Often the first sign that it was accidentally pushed was the long delay while the camera wrote TIFF files to the card. We'd like to see a firmware update to use two presses of the button within a certain time limit or maybe a rotation of the command wheel as a safety lock. The last thing you want to happen when shooting is to find out that those important pictures were saved at a much lower resolution than you intended.

Artistic use of the 28mm wide angle built-in lens. Frosted glass separating booths in a restaurant. The picture was leveled and cropped to complete the concept that was envisioned.

Nikon Lenses
The built-in lens has a relatively short zoom ratio of 3:1. What sets it apart from other cameras is the short end of the zoom, which is the 35mm equivalent of a 28mm wide angle. The telephoto end is equivalent to an 85mm and has a relatively slow f/2.8-f/10.3 aperture range. But the benefit of the 28mm lens immediately becomes apparent when shooting. For years photographers have been asking for wider lenses on high-end point-and-shoot and digital cameras. Because of the extremely short actual focal lengths involved, wide lenses for digital cameras are very hard to design well. This is where the CoolPix 5000 shines.

In addition to its 28mm built-in lens, Nikon had given us a 19mm accessory lens, the WC-E68. We've been able to take some extraordinarily detailed pictures that show excellent sharpness, contrast, and flare control even when shooting into a sunset lit snow scene. This lens has been referred to as the interior photographer's dream lens.

In addition to the new 19mm lens, Nikon designed an adapter so that the two telephotos (the TC-E2 and the TC-E3ED) and the fisheye (FC-E8) from the previous CoolPix models could be used. For both the telephotos, the lenses have almost no leeway in zooming and should be considered fixed focal length lenses. In fact, according to the manual, if you set the menu for the TC-E3ED, the camera will automatically be set to 1.2x digital zoom because there is a very slight vignetting when first placed on the camera. That would make the TC-E2 into a 170mm lens and the TC-E3ED into a 255mm lens or 306mm, taking into account the 1.2x factor.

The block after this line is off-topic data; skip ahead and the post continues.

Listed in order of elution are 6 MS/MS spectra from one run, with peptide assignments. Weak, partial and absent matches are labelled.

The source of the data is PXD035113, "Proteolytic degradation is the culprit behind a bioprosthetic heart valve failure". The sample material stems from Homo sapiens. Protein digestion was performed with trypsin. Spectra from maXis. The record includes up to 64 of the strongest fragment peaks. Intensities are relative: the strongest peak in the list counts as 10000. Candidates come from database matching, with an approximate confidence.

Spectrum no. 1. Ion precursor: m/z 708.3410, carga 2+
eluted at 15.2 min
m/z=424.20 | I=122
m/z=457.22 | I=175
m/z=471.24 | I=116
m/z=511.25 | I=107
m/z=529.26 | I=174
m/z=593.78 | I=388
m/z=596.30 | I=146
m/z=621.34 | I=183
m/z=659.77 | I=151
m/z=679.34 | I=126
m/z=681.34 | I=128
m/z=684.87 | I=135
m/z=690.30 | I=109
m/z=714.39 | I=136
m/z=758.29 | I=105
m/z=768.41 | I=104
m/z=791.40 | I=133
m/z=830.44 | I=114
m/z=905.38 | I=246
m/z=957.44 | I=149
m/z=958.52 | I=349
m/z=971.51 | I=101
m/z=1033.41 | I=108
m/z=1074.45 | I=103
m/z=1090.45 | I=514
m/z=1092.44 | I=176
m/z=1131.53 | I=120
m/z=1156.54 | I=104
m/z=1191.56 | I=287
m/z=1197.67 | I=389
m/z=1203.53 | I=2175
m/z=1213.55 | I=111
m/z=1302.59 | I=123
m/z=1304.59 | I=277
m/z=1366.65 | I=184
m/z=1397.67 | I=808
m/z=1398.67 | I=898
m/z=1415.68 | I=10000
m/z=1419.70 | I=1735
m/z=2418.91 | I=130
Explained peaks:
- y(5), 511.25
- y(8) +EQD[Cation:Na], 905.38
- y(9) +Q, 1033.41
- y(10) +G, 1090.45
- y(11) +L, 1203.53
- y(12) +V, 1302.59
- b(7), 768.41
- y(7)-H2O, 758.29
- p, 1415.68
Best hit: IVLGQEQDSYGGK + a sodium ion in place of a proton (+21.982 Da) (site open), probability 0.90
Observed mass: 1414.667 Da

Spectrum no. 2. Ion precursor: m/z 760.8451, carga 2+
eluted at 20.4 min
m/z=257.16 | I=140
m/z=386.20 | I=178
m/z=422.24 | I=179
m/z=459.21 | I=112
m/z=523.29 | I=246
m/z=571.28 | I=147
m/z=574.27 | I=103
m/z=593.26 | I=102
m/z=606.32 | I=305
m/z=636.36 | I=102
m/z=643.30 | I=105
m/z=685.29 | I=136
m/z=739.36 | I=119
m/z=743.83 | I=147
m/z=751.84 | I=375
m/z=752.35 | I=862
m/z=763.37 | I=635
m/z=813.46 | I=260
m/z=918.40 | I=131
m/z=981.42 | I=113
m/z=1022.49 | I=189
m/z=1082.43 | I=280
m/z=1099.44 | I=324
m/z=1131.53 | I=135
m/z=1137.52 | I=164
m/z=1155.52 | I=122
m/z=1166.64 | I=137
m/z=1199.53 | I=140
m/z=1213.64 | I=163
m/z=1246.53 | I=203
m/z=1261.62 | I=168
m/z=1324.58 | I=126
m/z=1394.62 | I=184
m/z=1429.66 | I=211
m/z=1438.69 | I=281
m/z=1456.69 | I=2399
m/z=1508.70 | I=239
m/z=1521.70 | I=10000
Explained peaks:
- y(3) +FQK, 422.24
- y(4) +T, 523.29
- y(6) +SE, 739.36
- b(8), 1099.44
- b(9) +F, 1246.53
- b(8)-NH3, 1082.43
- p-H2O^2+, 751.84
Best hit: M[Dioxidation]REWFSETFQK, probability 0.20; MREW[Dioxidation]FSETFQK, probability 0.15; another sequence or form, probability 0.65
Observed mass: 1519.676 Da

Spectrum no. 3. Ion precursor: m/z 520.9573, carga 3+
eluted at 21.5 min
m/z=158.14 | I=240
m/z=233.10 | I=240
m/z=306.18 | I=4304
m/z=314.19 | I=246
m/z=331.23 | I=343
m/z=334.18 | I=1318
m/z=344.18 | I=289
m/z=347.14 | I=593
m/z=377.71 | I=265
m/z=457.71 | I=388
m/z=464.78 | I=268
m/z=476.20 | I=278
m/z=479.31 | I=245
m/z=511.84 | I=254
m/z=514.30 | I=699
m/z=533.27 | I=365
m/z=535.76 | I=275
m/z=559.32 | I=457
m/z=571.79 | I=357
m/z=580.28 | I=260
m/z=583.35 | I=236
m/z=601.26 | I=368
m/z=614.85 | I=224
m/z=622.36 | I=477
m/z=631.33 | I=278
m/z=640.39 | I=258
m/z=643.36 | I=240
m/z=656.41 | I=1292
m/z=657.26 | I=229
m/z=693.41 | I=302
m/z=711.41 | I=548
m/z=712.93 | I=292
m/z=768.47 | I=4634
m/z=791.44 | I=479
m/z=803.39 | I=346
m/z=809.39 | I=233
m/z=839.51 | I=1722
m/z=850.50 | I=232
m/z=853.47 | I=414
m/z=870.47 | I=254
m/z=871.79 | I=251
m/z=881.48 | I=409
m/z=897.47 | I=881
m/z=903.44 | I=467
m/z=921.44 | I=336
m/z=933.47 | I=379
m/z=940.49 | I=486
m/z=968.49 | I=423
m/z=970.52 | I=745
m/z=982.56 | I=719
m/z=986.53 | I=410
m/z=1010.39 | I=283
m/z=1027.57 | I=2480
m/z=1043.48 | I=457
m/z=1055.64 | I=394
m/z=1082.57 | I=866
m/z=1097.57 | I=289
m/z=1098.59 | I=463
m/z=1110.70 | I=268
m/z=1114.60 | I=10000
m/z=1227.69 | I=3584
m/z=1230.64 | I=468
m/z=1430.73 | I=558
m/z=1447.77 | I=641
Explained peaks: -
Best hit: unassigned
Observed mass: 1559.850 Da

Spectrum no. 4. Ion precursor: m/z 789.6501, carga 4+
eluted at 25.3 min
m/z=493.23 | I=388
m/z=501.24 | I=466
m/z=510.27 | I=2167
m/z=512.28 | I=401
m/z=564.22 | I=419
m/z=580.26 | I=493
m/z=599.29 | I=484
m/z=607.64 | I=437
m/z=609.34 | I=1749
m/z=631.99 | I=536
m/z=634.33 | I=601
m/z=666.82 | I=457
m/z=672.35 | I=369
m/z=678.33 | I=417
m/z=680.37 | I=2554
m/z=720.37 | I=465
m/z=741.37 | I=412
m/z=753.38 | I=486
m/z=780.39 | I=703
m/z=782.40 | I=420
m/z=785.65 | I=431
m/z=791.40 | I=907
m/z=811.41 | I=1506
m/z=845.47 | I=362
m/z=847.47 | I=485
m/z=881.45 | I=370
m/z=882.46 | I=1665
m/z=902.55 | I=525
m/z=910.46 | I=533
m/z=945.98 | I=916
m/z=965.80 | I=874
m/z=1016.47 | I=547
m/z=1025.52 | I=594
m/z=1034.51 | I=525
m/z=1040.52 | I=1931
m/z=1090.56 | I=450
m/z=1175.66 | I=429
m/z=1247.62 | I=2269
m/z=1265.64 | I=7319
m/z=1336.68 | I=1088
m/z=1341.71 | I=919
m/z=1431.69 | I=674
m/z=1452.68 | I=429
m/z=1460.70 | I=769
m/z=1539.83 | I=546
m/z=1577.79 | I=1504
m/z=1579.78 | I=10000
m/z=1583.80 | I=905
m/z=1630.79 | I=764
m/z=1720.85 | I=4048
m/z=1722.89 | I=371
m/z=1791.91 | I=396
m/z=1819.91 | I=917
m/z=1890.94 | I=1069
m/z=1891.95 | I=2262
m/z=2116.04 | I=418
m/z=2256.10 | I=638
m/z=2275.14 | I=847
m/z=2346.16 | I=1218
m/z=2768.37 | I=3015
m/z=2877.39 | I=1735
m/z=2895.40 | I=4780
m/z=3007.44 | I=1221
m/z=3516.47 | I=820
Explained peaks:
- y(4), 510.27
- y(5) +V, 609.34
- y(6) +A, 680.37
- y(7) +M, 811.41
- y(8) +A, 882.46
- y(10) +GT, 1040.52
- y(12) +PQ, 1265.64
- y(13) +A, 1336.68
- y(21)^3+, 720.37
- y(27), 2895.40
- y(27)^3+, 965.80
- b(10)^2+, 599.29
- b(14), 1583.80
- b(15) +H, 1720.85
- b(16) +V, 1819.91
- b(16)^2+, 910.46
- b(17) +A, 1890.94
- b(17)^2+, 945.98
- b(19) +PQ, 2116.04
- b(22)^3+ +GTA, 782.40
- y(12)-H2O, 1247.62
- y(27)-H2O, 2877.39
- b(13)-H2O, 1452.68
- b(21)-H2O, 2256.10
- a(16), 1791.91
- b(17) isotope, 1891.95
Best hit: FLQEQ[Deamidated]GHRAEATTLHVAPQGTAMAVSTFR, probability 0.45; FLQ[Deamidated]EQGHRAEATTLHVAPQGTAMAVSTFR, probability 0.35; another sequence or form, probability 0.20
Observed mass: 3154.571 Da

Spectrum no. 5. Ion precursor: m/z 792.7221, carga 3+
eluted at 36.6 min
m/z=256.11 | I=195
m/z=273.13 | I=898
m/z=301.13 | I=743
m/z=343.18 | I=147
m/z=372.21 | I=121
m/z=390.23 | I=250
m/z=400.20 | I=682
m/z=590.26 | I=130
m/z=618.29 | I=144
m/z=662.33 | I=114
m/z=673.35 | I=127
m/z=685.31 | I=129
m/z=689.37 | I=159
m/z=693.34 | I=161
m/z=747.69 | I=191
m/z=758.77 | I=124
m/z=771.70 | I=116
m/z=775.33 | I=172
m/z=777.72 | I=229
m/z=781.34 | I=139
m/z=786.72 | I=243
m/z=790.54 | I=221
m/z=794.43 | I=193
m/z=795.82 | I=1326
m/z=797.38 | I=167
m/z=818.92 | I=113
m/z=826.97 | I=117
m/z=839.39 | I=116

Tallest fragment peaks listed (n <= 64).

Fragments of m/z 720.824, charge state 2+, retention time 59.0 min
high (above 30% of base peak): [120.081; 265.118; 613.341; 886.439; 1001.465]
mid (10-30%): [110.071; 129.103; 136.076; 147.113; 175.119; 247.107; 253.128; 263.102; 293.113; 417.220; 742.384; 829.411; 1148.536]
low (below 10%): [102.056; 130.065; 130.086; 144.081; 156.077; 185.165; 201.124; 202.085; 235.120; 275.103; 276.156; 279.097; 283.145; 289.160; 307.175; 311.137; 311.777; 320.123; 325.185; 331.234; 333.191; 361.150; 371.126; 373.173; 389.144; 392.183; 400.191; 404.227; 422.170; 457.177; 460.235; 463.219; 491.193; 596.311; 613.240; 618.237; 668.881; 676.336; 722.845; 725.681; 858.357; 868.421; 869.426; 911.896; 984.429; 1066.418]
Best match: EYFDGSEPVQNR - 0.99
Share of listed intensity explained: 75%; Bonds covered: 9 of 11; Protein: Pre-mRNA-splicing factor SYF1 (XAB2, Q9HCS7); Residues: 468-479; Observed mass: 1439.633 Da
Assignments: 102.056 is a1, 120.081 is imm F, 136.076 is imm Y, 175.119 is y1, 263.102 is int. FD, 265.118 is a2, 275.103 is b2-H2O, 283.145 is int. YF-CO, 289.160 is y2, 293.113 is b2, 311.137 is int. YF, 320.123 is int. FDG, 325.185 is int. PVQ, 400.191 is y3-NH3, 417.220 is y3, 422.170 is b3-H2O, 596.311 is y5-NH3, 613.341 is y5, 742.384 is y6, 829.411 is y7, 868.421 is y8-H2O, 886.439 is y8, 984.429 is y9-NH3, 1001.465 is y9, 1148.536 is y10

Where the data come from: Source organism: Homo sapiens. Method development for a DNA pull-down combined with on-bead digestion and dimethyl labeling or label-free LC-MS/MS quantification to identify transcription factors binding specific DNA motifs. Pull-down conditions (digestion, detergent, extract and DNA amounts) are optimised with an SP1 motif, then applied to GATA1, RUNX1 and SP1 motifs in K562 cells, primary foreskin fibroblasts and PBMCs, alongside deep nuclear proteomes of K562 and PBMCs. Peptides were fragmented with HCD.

Example of the wide angle (28mm) capabilities of the built-in lens. This was the front of Harrah's Hotel in Las Vegas.

Nikon Accessories And Adapters
The accessories that we consider the most important are the UR-E5, which is necessary for use of the 19mm lens (WC-E68) and to adapt the threads on the body that surround the built-in lens to a standard size of 46mm. It's also necessary if you want to use filters on the camera. You also might consider purchasing a 46-52mm step-up adapter to use all your old 52mm Nikon filters.

The other accessory we recommend is the UR-E6, which adapts the threads on the body to 28mm for use of the two telephotos and fisheye. Both of these adapters are essentially tubes that surround the internal lens as it zooms. Additionally there is the lens hood HN-E5000 that is similarly shaped but slightly flared at the end so it doesn't vignette at the widest zoom setting.